FCPA Compliance and Ethics Blog

October 18, 2013

Ethics, Compliance and School Drop-Off Etiquette

Ed. Note-today we have a guest post from Jay Rosen, Vice President, Language Solutions at Merrill Brink International. He shares with us how he stopped worrying about early morning road rage and learned to embrace his fellow compliant (and noncompliant) parents.

I recently returned from the Society of Corporate Compliance and Ethics 13th annual Compliance and Ethics Institute (CEI) in Washington, DC.  I would like to thank CEI Co-chairs Dan Roach and Odell Guyton, as well as SCCE CEO Roy Snell and his entire team for running and executing one of the premier ethics and compliance conferences in the world.

Last fall, I attended my first SCCE event — the 12th annual CEI.   Over the past year I have been moved by the passion, commitment and generosity of the SCCE and Compliance and Ethics community.  I have developed great virtual and over- the-phone friendships and it is an added bonus to meet in person with colleagues from all over the world and across the country.  I am already looking forward to the 14th CEI which will be held in Chicago from September 14 – 17th, 2014.

With much joy, I was settling back into my routine and taking my five year old twin daughters to kindergarten.  While I was away, one of the parents sent an email to the entire kindergarten class parents list serve which shared the following…

Exhibit 1

 “To the dear parent (mom) who drives a black Cadillac Escalade, when you get to school’s gate in the morning and realize other parents are waiting in front of the gate, please do not go to the other side of the street and make a left turn in front of everyone else who is waiting there before you. I am sure everyone else’s time is as valuable as yours. Thank you for your cooperation.

From: another mom who was waiting outside for ten minutes

Exhibit 2

Dear Mom who was Waiting Outside for Ten Minutes,

Thank you for posting!  Let’s provide a safe learning environment for our children and lead by our positive actions.
Exhibit 3

Dear Jay 

Thank you very much for your support. After two angry e mails from two parents about why I used their e mail to send them this posting, yours is very supporting. I hope at least this posting will help others realize what they do is wrong.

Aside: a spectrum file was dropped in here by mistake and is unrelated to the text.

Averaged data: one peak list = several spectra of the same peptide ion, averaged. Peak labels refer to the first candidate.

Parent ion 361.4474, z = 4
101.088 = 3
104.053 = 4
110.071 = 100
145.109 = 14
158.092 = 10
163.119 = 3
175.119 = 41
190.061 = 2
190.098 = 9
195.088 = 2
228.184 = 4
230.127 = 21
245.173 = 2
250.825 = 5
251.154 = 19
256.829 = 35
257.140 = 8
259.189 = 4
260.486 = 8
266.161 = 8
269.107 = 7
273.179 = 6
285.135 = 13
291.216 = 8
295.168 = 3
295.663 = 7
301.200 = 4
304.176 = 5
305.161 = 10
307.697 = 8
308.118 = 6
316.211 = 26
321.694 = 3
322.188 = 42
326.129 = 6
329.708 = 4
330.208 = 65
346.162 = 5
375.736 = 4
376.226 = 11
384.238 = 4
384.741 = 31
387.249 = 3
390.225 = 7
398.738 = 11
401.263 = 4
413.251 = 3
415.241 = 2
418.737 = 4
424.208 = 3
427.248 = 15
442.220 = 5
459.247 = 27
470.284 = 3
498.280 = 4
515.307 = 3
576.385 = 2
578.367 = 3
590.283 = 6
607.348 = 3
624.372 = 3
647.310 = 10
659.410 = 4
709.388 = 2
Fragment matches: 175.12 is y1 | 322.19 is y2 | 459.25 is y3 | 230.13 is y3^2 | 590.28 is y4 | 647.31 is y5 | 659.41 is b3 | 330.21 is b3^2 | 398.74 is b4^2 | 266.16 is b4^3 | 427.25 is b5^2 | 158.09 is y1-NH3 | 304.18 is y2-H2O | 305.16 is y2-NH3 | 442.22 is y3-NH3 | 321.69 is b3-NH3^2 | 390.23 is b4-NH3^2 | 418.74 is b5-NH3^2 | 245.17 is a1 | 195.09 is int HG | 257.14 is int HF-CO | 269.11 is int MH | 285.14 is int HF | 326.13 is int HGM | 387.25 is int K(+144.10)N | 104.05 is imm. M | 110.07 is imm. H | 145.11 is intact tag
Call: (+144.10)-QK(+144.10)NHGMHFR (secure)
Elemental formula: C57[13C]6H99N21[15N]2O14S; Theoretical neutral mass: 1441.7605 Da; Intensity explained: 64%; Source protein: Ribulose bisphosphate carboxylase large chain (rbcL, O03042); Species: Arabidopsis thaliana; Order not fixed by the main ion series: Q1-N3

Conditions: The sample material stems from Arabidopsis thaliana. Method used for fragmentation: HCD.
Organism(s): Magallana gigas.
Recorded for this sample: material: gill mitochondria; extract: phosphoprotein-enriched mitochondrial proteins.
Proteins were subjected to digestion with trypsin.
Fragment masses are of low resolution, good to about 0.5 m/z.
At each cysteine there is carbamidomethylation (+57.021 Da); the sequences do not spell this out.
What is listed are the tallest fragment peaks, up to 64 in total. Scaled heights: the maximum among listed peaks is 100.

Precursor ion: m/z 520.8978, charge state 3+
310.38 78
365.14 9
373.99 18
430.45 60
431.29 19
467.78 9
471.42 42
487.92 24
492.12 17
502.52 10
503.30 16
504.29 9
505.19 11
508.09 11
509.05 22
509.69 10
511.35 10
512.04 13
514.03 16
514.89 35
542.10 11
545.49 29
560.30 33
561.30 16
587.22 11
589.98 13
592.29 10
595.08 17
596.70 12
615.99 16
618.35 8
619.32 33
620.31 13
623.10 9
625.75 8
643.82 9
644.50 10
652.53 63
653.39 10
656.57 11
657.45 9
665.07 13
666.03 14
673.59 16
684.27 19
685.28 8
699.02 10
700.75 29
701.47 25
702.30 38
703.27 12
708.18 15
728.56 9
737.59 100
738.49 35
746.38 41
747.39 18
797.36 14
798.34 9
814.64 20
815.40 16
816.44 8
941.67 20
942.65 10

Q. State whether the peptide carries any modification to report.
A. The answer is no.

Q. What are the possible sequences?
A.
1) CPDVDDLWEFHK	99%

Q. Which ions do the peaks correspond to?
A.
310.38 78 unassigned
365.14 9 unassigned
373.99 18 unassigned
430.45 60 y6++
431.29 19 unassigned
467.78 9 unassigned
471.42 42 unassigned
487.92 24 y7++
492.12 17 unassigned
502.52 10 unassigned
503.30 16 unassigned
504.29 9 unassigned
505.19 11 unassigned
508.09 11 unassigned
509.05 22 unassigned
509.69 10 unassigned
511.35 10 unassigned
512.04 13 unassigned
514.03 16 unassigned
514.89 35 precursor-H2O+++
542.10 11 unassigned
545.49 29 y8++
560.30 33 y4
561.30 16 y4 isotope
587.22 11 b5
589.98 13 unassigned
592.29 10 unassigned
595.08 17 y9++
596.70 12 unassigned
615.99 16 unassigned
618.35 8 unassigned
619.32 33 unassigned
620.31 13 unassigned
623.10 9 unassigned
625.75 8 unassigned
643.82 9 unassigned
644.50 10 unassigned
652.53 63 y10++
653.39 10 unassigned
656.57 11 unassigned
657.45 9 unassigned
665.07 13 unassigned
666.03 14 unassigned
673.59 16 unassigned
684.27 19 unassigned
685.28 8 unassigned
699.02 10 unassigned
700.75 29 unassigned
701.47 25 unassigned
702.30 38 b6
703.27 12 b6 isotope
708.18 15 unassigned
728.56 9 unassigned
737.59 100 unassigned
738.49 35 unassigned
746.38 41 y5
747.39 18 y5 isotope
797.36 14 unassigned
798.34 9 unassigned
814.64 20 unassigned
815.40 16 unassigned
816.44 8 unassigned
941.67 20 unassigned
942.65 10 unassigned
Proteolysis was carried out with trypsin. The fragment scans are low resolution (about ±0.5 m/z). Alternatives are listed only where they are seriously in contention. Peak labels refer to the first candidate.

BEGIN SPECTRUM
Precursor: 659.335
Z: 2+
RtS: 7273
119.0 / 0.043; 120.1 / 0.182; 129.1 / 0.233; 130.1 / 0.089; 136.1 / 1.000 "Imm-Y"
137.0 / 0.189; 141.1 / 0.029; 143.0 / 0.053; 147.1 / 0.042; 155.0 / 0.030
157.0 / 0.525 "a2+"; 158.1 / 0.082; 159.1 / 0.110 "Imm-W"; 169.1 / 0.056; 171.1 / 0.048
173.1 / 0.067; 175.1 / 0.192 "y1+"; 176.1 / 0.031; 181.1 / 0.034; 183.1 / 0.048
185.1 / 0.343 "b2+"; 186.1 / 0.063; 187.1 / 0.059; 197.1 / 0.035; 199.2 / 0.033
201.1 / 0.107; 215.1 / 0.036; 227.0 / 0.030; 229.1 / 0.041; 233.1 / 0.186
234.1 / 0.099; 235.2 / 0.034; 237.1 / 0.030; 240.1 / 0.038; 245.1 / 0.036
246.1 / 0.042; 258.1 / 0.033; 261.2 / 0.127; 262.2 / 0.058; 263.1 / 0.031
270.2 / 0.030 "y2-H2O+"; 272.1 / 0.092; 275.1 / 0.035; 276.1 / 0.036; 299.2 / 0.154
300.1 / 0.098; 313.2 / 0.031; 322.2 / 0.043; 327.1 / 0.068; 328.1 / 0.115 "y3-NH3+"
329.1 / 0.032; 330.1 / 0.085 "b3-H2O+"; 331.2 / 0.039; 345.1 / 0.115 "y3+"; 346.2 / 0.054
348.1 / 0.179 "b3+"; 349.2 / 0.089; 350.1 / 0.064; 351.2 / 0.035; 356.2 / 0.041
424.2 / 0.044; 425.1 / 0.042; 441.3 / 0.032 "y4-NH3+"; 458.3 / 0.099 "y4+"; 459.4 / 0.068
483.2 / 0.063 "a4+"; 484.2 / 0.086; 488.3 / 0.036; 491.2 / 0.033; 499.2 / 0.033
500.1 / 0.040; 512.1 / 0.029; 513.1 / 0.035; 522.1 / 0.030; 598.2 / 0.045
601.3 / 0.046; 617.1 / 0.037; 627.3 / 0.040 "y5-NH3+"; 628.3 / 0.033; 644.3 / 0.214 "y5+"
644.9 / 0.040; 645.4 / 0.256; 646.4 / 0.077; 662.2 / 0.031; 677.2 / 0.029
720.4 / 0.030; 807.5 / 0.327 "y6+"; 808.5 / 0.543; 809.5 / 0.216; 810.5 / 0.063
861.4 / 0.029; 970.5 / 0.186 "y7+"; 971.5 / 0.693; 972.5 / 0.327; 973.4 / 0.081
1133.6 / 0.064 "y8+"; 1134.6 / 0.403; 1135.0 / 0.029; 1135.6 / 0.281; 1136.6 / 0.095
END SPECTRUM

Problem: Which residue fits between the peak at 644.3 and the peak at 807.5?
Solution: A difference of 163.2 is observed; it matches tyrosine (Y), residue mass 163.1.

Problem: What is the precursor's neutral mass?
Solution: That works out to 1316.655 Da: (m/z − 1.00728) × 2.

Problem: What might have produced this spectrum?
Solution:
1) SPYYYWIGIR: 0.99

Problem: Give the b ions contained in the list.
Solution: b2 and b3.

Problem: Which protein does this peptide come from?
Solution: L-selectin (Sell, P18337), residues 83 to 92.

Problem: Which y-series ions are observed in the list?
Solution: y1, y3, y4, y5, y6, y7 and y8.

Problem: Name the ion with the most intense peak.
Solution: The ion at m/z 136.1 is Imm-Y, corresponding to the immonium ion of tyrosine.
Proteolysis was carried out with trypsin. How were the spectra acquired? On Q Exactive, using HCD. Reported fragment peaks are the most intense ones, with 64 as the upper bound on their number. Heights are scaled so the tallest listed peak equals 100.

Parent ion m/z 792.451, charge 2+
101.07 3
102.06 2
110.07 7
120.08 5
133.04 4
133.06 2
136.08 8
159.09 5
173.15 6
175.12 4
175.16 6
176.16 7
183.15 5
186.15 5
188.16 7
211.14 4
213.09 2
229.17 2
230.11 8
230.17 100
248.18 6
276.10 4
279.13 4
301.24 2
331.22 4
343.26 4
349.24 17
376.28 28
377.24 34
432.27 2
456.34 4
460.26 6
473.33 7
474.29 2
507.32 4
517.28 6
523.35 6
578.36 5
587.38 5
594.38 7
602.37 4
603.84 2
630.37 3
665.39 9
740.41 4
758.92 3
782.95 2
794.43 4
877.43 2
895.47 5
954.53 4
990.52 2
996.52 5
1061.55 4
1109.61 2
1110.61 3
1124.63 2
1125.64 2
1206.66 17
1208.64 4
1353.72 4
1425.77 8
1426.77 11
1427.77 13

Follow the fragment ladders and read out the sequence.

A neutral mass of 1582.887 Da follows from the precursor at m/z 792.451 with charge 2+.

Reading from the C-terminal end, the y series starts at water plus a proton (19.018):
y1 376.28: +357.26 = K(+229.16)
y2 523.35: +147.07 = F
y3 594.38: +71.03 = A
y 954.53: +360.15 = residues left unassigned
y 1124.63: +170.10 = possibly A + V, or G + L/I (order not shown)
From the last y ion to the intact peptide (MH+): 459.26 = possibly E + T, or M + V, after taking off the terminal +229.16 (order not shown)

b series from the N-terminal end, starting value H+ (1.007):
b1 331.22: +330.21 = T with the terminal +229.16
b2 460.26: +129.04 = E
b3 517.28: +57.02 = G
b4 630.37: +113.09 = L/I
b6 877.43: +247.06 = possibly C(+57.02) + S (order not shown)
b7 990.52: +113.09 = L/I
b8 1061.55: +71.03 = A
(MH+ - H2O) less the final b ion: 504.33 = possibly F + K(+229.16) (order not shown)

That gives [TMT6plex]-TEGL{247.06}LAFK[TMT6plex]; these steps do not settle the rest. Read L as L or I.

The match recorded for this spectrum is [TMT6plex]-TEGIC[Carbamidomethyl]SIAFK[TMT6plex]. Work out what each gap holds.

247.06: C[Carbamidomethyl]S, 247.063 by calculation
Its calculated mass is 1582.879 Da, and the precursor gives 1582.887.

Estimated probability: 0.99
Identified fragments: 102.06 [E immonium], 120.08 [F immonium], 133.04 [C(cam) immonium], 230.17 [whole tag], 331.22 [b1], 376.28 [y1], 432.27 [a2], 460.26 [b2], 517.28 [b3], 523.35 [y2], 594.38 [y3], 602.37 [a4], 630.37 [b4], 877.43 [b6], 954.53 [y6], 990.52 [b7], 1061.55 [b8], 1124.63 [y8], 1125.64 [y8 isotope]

As this is a new experience for kindergartners, going to class with the “BIG” kids, being dropped off by Mommy or Daddy (mostly DaddyJ), the school has made special provisions for parents to drop their children off in front of the kindergarten class between 7:45 – 8:00 AM.  While this is a courtesy for the parents, it is most importantly intended to provide a safe introduction for kids into their new daily school routine.

If a parent arrives before 7:45 AM, they are supposed to simply pull to the curb and wait until the gate opens precisely at 7:45.  Over a five minute span, anywhere between 2 and 7 vehicles will get in line.  Without fail, there are two things that can happen –

  • One parent (usually driving a black SUV, this is LA after all), decides to cut the line, zoom up to the front and power through just as the gates are opening.  Either a case of too many Vente drips this morning, or maybe having recently completed watching all 7 episodes of The Fast and the Furious or
  • Another inventive parent, comes from the other side of the street and executes an illegal U-turn into three lanes of on-coming morning school/rush hour traffic

I have twin 5.5 year old daughters (who many of you know about and have been forced to see all of their pictures… especially “Sassy Girls Going to Disneyland”)and one of them is always concerned with the concept of being “Fair”.  So let’s look at this situation through the lens of being Fair and Safe.

This rule was designed with having our children’s safety in mind.  Let’s create a safe way, to help our children transition into loving their education and at the same time, create a convenient way for parents to drop off their kids.  So far, so good.  Sounds like a good idea.  Right

When one parent begins to feel that his or her time is more “Valuable” than another’s that is where the problems begin.  Hmmm… let’s see if we can paint this dilemma in a business context.  Perhaps there is an industry or global standard designed to ensure workplace safety, clean production of milk powder or even provide a level playing field for conducting global business and winning sales contracts.  Once one parent or Company feels that they are above the rest, we start down a slippery slope.